Why China Is Banning Construction of New Government Buildings

The five-year restriction on the often-opulent structures is part of President Xi Jinping's larger campaign to reduce state corruption.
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The government building in Yingquan district of Fuyang is 28,000 square meters and cost about 30 million yuan. (Jianan Yu/Reuters)

China's Communist Party took another swipe at excessive government spending late on Tuesday, with a five-year ban on the construction of state buildings. "We really must use our limited funds and resources for the development of the economy and the improvement of people's lives," said the State Council.

But the ban may be difficult to carry out, given that authorities are building dozens of new cities every year as well as expanding emerging ones in pursuit of another policy priority: inspiring more spending on services and goods within the country by putting more residents in urban centers. China's urbanization plan -- the Chinese word for it is literally "small city-ization" -- should require the building of at least the occasional government building. According to Xinhua, the directive allows restoration for buildings that are so dated they pose safety problems, although it bars restoring buildings "with reception functions" (read: banquet halls).

The crackdown is all part of a wider effort to eliminate corruption and excess at both the upper and the lower levels of government, which President Xi Jinping calls "tigers" and "flies." Over-the-top government buildings have become a hallmark of Chinese development over the years. As a point of pride for local governments, they may be hard to get rid of. On more than one occasion Chinese officials and entrepreneurs with egos to massage have even built near-replicas of the White House (which actually tend to look more like DC's Capitol building), such as this 30 million RMB ($4.28 million) one in the eastern Chinese city of Fuyang. The official who built it was eventually executed for corruption after a former friend blew the whistle (not that the building is exactly subtle) and met his own suspicious end in the process.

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Harmony Clock Tower, the biggest mechanical clock tower in the world, in Ganzhou city cost $45 milion. (AP)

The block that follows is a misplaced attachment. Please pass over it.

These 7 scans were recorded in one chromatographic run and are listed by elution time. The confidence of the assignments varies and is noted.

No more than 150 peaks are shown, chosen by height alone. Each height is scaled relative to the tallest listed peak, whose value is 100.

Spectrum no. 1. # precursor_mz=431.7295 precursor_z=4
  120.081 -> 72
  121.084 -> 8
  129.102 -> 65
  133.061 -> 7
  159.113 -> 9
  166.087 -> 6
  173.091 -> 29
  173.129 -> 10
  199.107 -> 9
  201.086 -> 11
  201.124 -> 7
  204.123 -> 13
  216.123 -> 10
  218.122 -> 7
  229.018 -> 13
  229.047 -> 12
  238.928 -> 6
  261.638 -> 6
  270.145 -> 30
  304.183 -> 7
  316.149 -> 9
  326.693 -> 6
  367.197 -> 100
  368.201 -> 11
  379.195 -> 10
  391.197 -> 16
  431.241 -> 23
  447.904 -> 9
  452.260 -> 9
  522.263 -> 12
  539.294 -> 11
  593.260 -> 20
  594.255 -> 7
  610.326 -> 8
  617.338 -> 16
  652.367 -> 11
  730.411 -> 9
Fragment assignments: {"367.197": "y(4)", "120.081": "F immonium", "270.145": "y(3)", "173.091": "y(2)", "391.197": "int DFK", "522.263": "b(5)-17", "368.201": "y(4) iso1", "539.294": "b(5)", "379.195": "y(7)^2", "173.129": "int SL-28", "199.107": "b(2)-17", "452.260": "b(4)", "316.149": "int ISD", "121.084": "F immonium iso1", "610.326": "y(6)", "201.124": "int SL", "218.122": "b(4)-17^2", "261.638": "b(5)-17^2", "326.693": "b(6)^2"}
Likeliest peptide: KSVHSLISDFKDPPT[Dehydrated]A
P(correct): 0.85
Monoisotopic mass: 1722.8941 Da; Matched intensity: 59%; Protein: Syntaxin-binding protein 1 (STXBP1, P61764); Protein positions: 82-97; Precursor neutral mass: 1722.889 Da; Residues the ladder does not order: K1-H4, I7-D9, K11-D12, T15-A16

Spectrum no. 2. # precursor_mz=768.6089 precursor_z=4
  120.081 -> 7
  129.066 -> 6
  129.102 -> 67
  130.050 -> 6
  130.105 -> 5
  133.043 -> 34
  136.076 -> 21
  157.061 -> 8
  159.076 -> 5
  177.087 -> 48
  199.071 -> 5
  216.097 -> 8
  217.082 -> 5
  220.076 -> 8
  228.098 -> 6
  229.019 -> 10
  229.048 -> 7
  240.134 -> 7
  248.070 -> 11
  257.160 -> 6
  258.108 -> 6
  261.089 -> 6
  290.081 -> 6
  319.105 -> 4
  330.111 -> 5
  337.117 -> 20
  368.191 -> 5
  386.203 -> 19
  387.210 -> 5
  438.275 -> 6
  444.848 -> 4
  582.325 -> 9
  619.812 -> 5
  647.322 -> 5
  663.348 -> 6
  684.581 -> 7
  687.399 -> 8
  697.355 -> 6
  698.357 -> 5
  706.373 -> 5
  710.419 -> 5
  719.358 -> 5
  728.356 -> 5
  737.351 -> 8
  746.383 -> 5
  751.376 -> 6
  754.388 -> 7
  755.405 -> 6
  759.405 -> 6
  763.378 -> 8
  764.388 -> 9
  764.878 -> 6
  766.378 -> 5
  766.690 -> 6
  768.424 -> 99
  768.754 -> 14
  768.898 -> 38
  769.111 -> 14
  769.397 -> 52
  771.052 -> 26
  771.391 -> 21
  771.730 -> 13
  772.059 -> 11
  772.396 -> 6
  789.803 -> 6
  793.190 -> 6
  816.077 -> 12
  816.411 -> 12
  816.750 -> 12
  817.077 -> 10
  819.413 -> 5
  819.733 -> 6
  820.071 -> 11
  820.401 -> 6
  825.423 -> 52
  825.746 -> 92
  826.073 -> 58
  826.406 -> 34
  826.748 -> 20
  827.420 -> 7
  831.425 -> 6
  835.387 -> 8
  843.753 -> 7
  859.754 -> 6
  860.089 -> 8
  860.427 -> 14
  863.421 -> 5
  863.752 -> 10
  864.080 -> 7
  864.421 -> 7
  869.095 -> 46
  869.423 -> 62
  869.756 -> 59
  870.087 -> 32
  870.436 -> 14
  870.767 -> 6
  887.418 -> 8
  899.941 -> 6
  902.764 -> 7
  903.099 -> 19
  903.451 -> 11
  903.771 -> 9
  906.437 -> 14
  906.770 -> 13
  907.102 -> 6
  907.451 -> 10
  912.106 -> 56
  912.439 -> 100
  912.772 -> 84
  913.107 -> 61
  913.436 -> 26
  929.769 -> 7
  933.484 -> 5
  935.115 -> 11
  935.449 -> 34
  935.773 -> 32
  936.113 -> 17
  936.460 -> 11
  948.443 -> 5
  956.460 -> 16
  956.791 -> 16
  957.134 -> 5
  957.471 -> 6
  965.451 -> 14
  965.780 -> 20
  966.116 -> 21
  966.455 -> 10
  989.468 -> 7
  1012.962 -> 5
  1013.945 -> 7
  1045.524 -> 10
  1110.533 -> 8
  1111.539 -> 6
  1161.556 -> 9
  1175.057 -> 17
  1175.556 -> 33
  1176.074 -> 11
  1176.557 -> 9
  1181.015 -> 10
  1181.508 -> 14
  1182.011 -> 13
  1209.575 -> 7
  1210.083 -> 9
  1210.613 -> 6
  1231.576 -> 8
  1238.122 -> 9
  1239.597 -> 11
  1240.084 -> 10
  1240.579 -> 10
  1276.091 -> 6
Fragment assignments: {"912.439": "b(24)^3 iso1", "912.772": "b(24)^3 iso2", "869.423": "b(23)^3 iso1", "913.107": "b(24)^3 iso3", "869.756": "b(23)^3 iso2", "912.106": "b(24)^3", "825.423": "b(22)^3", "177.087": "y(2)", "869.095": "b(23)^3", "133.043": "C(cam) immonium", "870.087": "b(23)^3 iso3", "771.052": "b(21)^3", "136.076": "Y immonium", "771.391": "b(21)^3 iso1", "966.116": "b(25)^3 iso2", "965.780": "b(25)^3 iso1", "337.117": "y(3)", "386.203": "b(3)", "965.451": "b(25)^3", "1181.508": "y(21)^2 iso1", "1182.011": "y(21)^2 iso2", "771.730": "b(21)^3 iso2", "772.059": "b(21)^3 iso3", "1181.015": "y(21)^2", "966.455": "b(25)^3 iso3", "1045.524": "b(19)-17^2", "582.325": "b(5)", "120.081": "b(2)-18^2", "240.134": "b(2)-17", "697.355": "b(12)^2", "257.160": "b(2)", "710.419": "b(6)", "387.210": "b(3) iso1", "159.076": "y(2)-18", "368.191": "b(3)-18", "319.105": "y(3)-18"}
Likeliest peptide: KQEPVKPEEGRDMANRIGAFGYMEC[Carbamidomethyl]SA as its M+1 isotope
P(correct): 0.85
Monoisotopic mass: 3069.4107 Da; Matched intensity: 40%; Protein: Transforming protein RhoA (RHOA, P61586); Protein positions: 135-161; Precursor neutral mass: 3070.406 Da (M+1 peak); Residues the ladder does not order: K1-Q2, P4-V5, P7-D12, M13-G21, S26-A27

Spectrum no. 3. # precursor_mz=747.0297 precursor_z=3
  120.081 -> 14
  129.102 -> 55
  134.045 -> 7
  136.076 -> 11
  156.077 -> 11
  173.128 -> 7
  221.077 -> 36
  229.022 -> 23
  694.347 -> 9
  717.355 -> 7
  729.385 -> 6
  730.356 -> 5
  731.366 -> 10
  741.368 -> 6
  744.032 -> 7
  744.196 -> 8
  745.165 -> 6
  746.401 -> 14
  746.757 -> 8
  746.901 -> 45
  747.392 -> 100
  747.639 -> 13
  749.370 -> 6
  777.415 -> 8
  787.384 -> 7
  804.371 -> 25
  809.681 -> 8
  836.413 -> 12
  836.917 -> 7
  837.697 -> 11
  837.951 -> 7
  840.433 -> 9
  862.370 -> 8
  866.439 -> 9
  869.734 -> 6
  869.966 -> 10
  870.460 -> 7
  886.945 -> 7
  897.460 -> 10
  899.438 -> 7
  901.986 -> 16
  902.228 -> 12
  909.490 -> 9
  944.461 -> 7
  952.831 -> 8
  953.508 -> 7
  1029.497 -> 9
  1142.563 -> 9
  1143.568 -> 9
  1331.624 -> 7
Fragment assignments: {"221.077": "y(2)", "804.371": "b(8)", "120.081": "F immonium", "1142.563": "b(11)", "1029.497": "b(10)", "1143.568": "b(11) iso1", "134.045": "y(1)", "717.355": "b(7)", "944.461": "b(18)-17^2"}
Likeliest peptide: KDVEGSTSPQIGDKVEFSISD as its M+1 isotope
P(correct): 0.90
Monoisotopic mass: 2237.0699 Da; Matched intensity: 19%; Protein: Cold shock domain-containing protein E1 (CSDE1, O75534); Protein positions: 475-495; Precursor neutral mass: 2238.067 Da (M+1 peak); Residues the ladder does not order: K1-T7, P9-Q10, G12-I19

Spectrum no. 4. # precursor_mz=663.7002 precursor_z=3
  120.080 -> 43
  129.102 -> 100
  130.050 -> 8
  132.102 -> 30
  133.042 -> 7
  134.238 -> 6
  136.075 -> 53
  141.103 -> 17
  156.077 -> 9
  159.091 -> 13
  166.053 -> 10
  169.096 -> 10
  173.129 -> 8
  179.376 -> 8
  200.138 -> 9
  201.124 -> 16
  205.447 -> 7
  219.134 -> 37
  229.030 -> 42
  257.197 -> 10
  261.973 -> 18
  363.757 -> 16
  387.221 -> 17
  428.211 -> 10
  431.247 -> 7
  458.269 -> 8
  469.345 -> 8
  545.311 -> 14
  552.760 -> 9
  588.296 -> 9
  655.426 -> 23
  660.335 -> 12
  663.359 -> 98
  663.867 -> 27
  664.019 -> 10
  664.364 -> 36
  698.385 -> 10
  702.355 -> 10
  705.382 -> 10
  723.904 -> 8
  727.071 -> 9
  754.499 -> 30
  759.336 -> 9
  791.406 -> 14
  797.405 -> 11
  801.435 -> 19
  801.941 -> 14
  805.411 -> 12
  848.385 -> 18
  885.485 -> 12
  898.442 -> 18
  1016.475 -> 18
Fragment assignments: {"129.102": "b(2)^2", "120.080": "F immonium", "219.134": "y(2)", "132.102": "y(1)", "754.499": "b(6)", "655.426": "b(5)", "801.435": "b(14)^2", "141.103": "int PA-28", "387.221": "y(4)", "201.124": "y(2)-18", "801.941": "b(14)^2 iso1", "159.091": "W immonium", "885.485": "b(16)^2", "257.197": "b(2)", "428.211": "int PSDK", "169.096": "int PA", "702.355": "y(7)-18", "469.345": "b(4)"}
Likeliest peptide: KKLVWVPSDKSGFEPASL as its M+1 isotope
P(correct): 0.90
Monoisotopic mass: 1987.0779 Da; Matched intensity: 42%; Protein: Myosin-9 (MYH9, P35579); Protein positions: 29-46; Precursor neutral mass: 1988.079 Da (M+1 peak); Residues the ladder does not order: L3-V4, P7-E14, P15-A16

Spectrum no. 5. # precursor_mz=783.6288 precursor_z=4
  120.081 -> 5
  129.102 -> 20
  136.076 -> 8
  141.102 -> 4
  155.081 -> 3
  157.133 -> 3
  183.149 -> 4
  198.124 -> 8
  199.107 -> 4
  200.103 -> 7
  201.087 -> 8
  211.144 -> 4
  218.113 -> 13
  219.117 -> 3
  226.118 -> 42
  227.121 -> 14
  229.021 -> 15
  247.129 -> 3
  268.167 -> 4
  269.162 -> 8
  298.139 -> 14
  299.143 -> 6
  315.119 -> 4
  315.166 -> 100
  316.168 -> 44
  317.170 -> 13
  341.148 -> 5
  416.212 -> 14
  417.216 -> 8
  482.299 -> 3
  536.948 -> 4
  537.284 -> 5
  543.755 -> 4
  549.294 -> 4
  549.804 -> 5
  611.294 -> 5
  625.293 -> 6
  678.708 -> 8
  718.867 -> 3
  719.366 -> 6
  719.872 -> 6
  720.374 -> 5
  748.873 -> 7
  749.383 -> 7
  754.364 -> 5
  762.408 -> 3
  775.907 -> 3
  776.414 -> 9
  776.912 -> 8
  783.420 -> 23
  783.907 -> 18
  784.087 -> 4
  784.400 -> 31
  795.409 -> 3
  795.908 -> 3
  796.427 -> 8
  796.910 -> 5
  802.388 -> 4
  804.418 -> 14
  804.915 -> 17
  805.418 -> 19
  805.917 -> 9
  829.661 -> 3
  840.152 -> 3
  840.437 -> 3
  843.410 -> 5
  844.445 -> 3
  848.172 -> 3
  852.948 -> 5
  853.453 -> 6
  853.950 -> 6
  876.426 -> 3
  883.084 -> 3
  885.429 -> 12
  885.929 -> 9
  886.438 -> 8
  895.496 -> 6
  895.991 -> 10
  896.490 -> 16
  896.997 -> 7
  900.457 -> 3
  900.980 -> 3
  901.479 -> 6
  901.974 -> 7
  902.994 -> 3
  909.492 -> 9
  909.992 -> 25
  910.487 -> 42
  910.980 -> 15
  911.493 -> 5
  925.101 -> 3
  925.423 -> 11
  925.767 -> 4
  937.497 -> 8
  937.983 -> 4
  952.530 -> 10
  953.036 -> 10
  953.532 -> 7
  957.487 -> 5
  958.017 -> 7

China's gigantic state-owned enterprises also appear to be included in the blanket ban, perhaps with gilded monstrosities like Harbin Pharmaceutical's office complex based on Louis XIV's palace at Versailles. The outside of their main office is not that excessively opulent, but the company drew criticism for one office building's striking golden interior, intricate decoration, antique furniture, and chandeliers. The example is particularly poignant given the ongoing bribery investigation of GlaxoSmithKline, triggered by concern over escalating drugs prices.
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The headquarters of Harbin Pharmaceuticals. (AP)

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Jinan City in Shandong province has the largest municipal government office building in China. (AP)

The heavily indebted city of Loudi, in Hunan Province, has also faced criticism over its extravagant construction projects, which include an Olympic stadium even though there are no games scheduled. The city's government complex is also nicknamed "the White House," a property so large that even state-controlled media have been critical. The Global Times reported in May that the office space for one administrative committee was so large that each person had 453 square meters to work in. The complex's three main buildings are connected by corridors that are similar to the Chinese character for "king."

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Wangjiang County government used almost 30 acres of farmland to build its grandiose office building of 460,000 square feet, about eight times the size of the White House. (AP)

China is certainly not the only country to have spent a fortune constructing government digs, but netizen reactions to photograph collections of state buildings have mostly been angry, particularly as many Chinese local governments are choking in debt while some officials take meetings in a mock Oval Office. In an odd twist of economic logic, Beijing is instead spending $32 billion on high speed rail that nobody uses anyway.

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Lily Kuo and Jake Maxwell Watts

Lily Kuo is a reporter at Quartz covering emerging markets. Jake Maxwell Watts is a reporter at Quartz.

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